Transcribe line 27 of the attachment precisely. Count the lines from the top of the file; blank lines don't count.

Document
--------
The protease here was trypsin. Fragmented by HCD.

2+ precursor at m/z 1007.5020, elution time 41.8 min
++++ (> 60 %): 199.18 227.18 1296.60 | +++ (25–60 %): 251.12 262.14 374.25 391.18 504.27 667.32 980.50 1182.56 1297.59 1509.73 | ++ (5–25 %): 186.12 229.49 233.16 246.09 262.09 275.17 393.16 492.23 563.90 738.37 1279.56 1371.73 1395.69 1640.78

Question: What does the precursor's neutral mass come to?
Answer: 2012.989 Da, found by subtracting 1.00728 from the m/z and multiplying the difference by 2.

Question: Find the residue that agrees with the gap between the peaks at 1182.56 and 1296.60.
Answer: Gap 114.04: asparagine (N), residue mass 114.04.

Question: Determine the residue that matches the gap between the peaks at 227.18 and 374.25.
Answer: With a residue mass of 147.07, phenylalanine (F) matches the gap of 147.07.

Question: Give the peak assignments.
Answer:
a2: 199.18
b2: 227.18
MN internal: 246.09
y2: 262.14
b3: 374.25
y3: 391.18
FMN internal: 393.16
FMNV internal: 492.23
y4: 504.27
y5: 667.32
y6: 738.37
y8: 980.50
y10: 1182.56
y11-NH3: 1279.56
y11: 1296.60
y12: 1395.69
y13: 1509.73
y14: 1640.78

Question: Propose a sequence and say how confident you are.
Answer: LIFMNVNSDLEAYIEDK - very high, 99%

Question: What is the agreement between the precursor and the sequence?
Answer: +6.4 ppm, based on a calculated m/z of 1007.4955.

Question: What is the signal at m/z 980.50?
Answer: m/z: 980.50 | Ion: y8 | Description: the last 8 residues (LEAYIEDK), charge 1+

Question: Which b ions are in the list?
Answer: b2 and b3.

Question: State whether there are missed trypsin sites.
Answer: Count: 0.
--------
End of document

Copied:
y12: 1395.69